Dealing with uncertainty - fast and slow
Uncertainty can bring about some interesting behaviors. Some of us, feeling a loss of control, endeavor to keep ourselves busy by doing something, anything, to occupy our time and minds, while others feel such a sense of overwhelm by the many possibilities of what could happen, that a sense of paralysis results.
Patricia's vicious cycle
A good friend of mine, Patricia, is self-employed, and has a pattern of the Busy Bee. Whenever money issues emerge, her first reaction is to update her resume and look for a full-time job, a process that takes a fair amount of time away from her entrepreneurial duties. When she has been invited to interviews, however, she always declines, because she doesn’t really want to stop what she is doing in favor of working in a more traditional job. But the act of updating her resume and searching and applying for jobs helps to distract her from the uncertainty presented by her money issues, and it has become her default when such situations arise as a result.
Alternatively, when Patricia’s partner indicated he might apply for a job relocation to Argentina, which would require a move for the whole family, the uncertainty surrounding the ‘what if’s’, completely immobilized Patricia. Aside from her day-to-day obligations, she was unable to engage in any activities that required forward-thinking, planning, business development and so on, because she didn’t have a clear sense of the future. This resulted in a stagnating business, which then led to money issues that provoked her Busy Bee pattern. Fortunately, this vicious cycle didn’t last, as Patricia and her partner decided against the relocation option for the time being.
The Busy Bees do, do and do. While much of this activity may relate in some way to the uncertainty in question, this isn’t always the case. The most important thing to those of us who are busy buzzing around is to fill the space with activity, because doing something is much more comfortable than the feelings of helplessness and inaction that uncertainty creates.
Those of us who are Stuck In The Mud, on the other hand, are so overwhelmed by the possibilities, or deflated by a lack of momentum, that we are unable to take ANY action, even if we might want to.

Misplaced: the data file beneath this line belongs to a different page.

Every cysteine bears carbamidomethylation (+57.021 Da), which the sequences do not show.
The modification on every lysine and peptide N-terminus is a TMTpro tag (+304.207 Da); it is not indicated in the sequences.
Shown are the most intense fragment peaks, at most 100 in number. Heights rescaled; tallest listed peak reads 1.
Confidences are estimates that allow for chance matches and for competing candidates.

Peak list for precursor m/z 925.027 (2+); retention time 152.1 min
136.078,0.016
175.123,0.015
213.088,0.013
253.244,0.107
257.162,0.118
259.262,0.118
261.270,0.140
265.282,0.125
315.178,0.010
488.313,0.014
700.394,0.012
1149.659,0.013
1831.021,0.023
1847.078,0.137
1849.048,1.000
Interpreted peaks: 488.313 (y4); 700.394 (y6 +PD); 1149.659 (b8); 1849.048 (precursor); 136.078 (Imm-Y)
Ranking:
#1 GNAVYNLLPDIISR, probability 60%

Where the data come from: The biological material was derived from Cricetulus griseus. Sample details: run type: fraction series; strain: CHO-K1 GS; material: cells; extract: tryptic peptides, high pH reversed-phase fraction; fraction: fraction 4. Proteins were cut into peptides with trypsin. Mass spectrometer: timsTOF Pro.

Both the Busy Bee and Stuck In The Mud characteristics result in lost opportunity. For the Busy Bees, it’s lost opportunity as a result of diluting our focus. We try so hard to do whatever we can to bring about certainty, that our priorities become blurred, because everything seems important if there is an action attached to it. For those of us who are Stuck In The Mud, there is lost opportunity because there is no forward progression on anything, including those things that are most important to us. Each of these two characteristics also have something to teach the other. The benefits of the Busy Bees is that they take action, and the benefits of those Stuck In The Mud is that they slow down enough to listen.
The good, the bad and the mud dauber
When faced with uncertainty and feel the urge of action or inaction sinking in, consider the Mud Dauber. Mud Dauber’s aren’t bees, but are wasps who build their nests with mud. They leverage the value of mud as a tool, just as they use flight as a tool; neither action nor inaction defines them.
Which are you? A Busy Bee or someone who’s Stuck In The Mud? How does this show up for you when faced with uncertainty in change? Post a comment and get the conversation rolling!
What's your story?
In terms of people, being intentional about listening is an important tool for Busy Bees to incorporate, just as taking intentional action, even when we don’t feel like it, is an important tool for those Stuck In The Mud. Tools offer a choice, and having choice amidst uncertainty gives us a greater sense of control. Choosing to use these tools is easier said than done, but keeping in mind that it is often easier to use tools that help us to balance, than it is to try to change our default approach, may make the choice easier to make and the tools easier to use.
About the Author
Megan Rounds, Ed.D. is owner and principle perculator of perculcha, llc.
**Please note RSS Feed not compatible with Chrome without an extension.